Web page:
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Imagine grabbing a searing-hot pan straight out of the oven. The pain hits you in a split-second, and you jerk your hand away in shock, cursing under your breath as you run your fingers under cool water to soothe the throbbing. The skin becomes red and inflamed, and eventually forms a fluid-filled blister. Eventually, the blister will drain, and the wound will scab over. Permanent scarring may also occur. It's an extremely unpleasant experience, to say the least.
Most of us have been burned at one time or another, leading to an extra level of caution when dealing with extreme heat. However, many Americans are not adequately prepared for the severity of injuries that may occur at the opposite end of the temperature spectrum. Tissue and skin injury from extreme cold is known as frostbite, and its symptoms can be just as destructive as serious burns.
In fact, frostbite may pose an even more insidious threat, since its numbing chill lulls victims into a false sense of security. While it can cause tissue damage and blistering similar to a burn, frostbite won't necessarily produce the instant pain response like our example of grabbing a hot pan. If you're unprepared and unaware of the initial warning signs of frostbite, you or someone you know may fall victim to this dangerous condition this winter.
To adequately defend against frostbite, there are three key points to consider. First, we must diagnose the signs and symptoms of its onset. Second, we need to know how to treat frostbite, and alleviate the damage and pain it causes. Finally, we should prepare ourselves with the gear and mindset to prevent frostbite in the first place. Follow along as we address each of these points below.
Frostbite is a direct byproduct of the human body's natural reaction to extreme cold. In order to preserve its core temperature and protect the vital organs, the body forces blood vessels near the skin's surface to constrict. This consolidates warm blood closer to the core, delaying the onset of hypothermia and keeping you alive. However, it also begins to starve your extremities of blood flow and warmth.
The University of Maryland Medical Center explains the biological mechanism:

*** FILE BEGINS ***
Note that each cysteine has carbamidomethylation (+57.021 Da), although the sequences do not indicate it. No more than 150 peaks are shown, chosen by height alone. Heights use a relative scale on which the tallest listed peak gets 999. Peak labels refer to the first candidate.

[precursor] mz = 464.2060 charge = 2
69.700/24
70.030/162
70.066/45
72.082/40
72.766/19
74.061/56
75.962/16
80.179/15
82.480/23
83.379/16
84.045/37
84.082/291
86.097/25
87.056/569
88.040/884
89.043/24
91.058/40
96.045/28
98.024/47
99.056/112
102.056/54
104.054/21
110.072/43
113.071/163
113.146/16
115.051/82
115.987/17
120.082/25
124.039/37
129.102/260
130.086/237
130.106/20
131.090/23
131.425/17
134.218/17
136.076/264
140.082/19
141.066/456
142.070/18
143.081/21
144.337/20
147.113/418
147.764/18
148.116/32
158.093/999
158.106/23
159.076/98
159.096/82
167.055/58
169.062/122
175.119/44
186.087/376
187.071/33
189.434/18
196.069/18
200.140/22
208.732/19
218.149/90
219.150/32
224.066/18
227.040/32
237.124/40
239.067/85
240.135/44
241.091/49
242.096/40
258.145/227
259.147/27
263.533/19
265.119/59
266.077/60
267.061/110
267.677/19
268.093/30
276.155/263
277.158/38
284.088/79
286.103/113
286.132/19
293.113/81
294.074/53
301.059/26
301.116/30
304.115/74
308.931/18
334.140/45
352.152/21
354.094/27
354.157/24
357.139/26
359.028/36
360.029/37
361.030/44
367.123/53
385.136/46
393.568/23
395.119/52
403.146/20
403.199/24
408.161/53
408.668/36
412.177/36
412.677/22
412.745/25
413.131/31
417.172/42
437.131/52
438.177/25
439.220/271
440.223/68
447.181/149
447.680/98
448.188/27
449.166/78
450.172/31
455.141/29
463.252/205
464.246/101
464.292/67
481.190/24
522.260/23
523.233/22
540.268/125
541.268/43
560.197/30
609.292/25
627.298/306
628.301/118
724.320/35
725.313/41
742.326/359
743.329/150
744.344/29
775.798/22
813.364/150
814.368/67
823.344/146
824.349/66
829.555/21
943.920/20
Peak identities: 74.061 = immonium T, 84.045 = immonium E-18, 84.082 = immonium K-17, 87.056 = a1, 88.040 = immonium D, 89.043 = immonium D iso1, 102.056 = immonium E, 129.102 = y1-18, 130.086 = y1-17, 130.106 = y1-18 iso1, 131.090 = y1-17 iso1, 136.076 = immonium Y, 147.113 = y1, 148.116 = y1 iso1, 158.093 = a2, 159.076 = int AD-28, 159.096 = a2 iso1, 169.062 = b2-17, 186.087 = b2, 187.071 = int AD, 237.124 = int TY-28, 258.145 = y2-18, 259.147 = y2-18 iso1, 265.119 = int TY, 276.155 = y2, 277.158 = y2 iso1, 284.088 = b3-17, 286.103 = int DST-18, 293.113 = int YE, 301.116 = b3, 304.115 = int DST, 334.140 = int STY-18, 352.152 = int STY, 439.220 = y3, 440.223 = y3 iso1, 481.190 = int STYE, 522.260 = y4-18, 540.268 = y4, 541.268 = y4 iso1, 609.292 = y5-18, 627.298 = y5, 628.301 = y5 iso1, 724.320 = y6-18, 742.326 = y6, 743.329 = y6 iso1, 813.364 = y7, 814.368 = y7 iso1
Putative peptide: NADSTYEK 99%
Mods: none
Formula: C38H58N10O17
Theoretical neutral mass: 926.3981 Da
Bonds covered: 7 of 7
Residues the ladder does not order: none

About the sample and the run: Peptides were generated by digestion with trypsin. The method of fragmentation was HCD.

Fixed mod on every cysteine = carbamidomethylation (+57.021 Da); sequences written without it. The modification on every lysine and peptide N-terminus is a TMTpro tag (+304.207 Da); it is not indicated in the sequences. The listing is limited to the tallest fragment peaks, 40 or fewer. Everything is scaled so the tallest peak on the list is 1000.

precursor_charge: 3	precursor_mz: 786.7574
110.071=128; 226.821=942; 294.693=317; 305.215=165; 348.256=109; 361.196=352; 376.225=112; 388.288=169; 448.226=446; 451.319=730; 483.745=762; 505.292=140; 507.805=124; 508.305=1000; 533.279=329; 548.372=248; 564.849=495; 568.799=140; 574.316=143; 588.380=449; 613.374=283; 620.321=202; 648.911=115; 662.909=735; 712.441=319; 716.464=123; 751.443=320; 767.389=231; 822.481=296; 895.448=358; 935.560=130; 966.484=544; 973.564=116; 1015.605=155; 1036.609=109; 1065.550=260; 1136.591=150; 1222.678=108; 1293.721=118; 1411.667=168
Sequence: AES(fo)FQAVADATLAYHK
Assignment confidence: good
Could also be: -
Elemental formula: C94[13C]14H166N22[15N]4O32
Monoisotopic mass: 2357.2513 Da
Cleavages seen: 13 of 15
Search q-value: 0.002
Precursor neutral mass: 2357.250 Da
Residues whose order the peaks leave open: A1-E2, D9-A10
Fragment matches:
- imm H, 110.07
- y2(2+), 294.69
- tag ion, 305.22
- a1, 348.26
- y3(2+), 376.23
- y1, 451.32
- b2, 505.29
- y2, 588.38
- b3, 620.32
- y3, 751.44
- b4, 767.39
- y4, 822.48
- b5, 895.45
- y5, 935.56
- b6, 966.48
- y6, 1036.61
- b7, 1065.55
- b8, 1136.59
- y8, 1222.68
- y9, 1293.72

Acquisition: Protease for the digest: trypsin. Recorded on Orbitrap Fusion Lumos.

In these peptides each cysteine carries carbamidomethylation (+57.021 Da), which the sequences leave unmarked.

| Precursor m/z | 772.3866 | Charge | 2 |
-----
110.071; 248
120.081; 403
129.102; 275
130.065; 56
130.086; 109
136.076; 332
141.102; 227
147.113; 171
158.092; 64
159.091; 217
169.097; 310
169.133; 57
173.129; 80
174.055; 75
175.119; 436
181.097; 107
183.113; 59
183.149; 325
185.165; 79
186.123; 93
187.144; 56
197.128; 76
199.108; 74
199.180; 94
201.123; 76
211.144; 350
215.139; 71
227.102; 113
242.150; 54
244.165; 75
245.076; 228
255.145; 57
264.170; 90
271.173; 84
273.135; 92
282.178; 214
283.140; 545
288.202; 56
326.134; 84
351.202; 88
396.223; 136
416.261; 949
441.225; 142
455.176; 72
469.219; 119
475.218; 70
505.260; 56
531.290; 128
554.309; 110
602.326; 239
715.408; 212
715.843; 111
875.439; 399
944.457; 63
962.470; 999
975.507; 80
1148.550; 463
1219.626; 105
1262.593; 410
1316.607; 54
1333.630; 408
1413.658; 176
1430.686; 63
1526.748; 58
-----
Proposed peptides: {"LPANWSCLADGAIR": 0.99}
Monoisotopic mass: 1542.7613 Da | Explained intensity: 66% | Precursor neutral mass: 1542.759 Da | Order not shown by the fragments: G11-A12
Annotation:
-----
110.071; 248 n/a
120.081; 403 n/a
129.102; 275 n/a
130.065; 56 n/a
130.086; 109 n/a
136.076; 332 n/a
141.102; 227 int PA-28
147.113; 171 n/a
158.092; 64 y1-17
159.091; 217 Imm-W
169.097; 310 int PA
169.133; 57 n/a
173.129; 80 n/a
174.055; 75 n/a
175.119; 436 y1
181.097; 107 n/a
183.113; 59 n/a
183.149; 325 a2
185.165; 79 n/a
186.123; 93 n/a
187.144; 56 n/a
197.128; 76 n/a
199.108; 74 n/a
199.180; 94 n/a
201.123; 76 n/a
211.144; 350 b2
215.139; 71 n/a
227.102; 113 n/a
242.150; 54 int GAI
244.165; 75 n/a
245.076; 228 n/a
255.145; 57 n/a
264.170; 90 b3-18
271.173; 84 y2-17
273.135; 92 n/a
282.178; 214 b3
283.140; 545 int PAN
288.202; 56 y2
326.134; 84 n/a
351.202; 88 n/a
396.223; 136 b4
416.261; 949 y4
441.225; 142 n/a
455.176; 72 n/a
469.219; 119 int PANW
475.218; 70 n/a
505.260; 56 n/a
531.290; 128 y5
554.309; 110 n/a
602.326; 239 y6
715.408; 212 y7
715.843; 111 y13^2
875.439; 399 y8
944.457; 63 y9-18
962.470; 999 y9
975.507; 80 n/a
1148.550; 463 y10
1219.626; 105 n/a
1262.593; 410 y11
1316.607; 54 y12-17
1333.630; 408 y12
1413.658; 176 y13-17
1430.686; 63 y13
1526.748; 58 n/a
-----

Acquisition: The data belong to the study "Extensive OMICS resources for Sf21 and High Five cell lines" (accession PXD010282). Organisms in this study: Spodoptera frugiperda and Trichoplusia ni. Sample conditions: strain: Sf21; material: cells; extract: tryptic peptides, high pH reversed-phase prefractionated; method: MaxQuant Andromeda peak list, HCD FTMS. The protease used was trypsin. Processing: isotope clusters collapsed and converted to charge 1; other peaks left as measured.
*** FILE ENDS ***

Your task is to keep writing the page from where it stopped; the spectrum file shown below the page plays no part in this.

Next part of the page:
“At first, the blood vessels alternate between narrowing and widening, to keep the extremities as warm as possible. But under extremely cold conditions, the vessels stop widening. When skin temperature drops low enough, ice crystals can form around and within the cells, freezing tissue and possibly rupturing cells. The lack of circulation that occurs when the body directs blood flow away from the extremities may also cause cell damage.”
Frostbite generally affects exposed skin and extremities, such as the fingers, toes, nose, cheeks, chin, and ears. Much like burns, frostbite has three levels of severity, known as degrees:
If the signs of frostbite are recognized, action should be taken immediately to prevent further damage. As you may have guessed, the key to treating frostbite is warmth. However, care must be taken to control the rewarming process, otherwise more damage can be done.
The following infographic from the Centers for Disease Control and Prevention (CDC) shows the general recommended steps for treatment of frostbite, which also apply to treating a low core temperature (hypothermia):
In more specific terms, here's the treatment process, as recommended by the Mayo Clinic:
Again, these steps are not substitutes for proper medical care. If at all possible, see a doctor immediately if blisters occur, as they indicate second- or third-degree frostbite.
It should be clear by now that frostbite is a truly miserable condition, so the best plan is to avoid it altogether. Simple preventative measures can go a long way to stave off frostbite, as well as the hypothermia that often follows:
For more information on frostbite how it relates to hypothermia, pick up RECOIL OFFGRID Issue 18, on sale January 27th, 2017. In the 411 column titled “Hypothermia Versus Frostbite”, John Schwartze compares and contrasts the warning signs of these two common winter medical conditions.